These are all patently untrue, but unscrupulous people will sell a trust for many hundreds of dollars by preying on the fearful and uninformed. There is simply no reason to give in to such marketing when the first two options are available for any American and any competent attorney can write one up for a fraction of the cost.
As you can see there are two practical ways and one impractical way to get an NFA trust. If you plan to just use a Form 1 and make your own NFA items or your NFA dealer doesn’t offer a free trust, buying a ready made one makes a lot of sense.
Otherwise, if you are buying a silencer or other NFA item from Silencer Central or somebody else who offers a free NFA gun trust, by all means take advantage of that! But avoid people selling trusts who use scare tactics and slick talk to justify spending hundreds of dollars on a trust.
Single Shot NFA Trust
Most NFA gun trusts are designed to accommodate multiple items and multiple trustees. That’s why drafting one from scratch can be expensive. However, when the ATF implemented a new rule in 2017, things got both more complex and more simple for owners of NFA items.
You see, trusts can allow the addition or removal of trustees on the fly. You literally can pencil or erase trustees. However, the ATF now requires ALL trustees for NFA items to submit fingerprints and photo identification information. That makes it harder to add trustees and adds another layer of annoyance to the already annoying world of NFA item ownership.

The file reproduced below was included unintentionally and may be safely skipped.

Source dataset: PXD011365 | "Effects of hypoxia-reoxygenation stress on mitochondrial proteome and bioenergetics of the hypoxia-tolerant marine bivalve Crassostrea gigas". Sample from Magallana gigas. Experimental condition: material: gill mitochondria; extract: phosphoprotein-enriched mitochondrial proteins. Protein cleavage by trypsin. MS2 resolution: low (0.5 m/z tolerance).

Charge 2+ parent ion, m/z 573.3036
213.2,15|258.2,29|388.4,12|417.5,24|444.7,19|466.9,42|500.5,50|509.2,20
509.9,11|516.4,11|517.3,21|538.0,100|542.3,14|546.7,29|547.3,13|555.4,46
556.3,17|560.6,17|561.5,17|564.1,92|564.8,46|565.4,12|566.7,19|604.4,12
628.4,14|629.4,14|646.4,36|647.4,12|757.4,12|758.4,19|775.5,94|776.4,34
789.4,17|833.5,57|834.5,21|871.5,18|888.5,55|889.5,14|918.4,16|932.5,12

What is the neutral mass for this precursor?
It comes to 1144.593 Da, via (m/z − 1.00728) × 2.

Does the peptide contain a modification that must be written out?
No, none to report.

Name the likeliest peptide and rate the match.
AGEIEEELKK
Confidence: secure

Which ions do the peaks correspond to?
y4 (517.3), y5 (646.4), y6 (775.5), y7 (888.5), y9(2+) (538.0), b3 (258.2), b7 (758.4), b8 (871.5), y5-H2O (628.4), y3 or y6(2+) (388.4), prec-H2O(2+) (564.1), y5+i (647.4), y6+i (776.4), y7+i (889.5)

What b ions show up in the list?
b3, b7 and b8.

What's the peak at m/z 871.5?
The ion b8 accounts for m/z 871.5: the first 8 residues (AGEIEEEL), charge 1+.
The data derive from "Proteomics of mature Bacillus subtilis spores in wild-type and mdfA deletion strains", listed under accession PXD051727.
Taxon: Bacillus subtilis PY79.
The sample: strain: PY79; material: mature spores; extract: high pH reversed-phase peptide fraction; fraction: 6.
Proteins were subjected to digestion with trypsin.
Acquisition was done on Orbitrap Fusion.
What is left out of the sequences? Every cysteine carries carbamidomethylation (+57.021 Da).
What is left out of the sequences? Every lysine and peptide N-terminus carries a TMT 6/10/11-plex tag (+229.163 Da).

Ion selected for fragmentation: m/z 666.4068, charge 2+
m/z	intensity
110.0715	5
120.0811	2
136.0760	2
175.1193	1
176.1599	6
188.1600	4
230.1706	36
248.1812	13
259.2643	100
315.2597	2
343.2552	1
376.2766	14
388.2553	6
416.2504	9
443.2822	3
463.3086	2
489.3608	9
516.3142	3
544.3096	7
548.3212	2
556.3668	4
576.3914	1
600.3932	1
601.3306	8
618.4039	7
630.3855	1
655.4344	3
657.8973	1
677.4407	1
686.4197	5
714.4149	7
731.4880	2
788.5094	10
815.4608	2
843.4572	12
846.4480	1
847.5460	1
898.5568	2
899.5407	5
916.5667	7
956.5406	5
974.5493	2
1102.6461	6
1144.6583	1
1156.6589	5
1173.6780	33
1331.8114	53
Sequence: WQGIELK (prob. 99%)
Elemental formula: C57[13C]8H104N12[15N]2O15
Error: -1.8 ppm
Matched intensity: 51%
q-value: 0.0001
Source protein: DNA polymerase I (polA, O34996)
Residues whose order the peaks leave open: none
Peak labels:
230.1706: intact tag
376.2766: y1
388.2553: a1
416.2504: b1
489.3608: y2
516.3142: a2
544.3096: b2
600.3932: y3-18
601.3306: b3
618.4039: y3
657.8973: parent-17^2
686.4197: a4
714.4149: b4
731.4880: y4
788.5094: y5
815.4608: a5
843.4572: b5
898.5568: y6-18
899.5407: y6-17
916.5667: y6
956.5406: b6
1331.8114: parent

But, to use a clickbait phrase, there is one weird trick discovered by a lawyer in their garage (not really) that the ATF hates (well, again not really, it’s just a neat loophole).
You see, if you have ONE trust with MANY NFA items on it, you have to do the whole fingerprint/photo ID thing for each and every trustee.
But if you have ONE trust for EACH DIFFERENT NFA item you have, then you can add and remove trustees as you wish without additional ATF oversight. Weird, isn’t it?
Weird but legal, and that’s all we care about. Sure, they are a pain if you own more than one NFA item, but so is submitting identifying information for all your family and friends that you want to have access to an NFA item. Only you can decide which route is best for you.
NFA Gun Trust Form